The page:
How Connected Churches Can Help Struggling Americans
- Thursday, September 08, 2011
Several facts recently caught our attention.
- In 1940, seven percent of Americans lived in one-person households. By 2000, that number more than tripled to 25 percent so that today there are more people living alone than at any time in U.S. history.
- Between 1985 and 2004, the number of people with whom the average American discussed "important matters" dropped from three to two. During that same time period, the percentage of people who had no one with whom they discussed important matters tripled to nearly to nearly a quarter of those surveyed.
- A Stanford University study found that as people spend more time on the internet, they spent less face-to-face time with other human beings.
These facts all point to the conclusion that loneliness is on the rise in America. Combined with the present difficult economic conditions, this represents a one-two punch to many Americans who are struggling to find their way.
As we pointed out in our book Fired Up or Burned Out, people need human connection to thrive. We are human beings, not machines. When we don’t experience sufficient human connection, we dysfunction. This may include experiencing feelings of emptiness, boredom and depression. It may lead some to engage in substance abuse to numb the pain (according to the National Center on Addition and Substance Abuse at Columbia University, America has four percent of the world’s population yet consumes two-thirds of the world’s illegal drugs and half of the world’s supply of legal mood-altering pharmacological drugs). Others may pursue illegitimate thrills to feel alive again and in doing so develop addictions to pornography, sexual encounters with prostitutes and one-night stands, or taking excessive business risks.
Current conditions present an enormous opportunity to glorify God. Consider the church in Acts 2 and how connected the people felt to the Lord and to one another. The 3,000 new believers were united together as one body with the Lord, just as Jesus prayed for in John 17. They were devoted to the Apostles’ teaching, to fellowship, to sharing the Lord’s Supper together and to prayer. They were generous in helping one another. They confessed their sins to one another and reconciled their differences before partaking in the Lord’s Supper. As a result, they were a church family who felt embraced and valued. The culture in the early church was in stark contrast to the cruel, harsh Roman culture that viewed compassion and mercy as irrational. It’s no wonder then, as Acts 2 states, the Lord added daily to their number. By 300 A.D. half the Roman Empire were Christians.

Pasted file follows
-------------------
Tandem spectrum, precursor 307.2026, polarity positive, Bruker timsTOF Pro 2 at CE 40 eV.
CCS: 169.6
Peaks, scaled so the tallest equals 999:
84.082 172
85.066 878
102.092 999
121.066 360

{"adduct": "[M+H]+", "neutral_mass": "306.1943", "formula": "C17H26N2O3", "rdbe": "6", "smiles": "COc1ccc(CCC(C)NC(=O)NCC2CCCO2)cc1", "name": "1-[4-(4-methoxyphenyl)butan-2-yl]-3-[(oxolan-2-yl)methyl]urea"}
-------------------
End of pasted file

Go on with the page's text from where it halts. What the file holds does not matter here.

Our challenge to you is to play your part in making your church a place where everyone feels embraced and valued. Pray for the Holy Spirit to fill your heart with God’s overflowing love. Pray that you will love the people in your church family. Pray that you will love those you come in contact with daily outside your church, regardless of how loveable they might be, so that they might want to know the source of your joy and contentment during this difficult time.
To consider what you and your church might do to develop a church culture where everyone feels embraced and valued, download and read this free article entitled Alpha Church: The Church Flourishes When People Connect. Resources are also available at the Connected Church Conference website.
Pankau and Stallard are co-authors of the bestselling book Fired Up or Burned Out: How to Reignite Your Team’s Passion, Creativity and Productivity (Thomas Nelson). Jason Pankau is president of Life Spring Network, a ministry that helps pastors and church leaders develop holistic, transformational, disciple-making communities (www.lifespringnetwork.org), and he is the author of Beyond Self Help: The True Path to Harnessing God’s Wisdom, Realizing Life’s Potential and Living the Abundant Life (Xulon Press). Michael Lee Stallard is president of E Pluribus Partners, a leadership training, consulting and coaching firm that helps leaders develop “Connection Cultures” that boost productivity, innovation and performance (www.fireduporburnedout.com).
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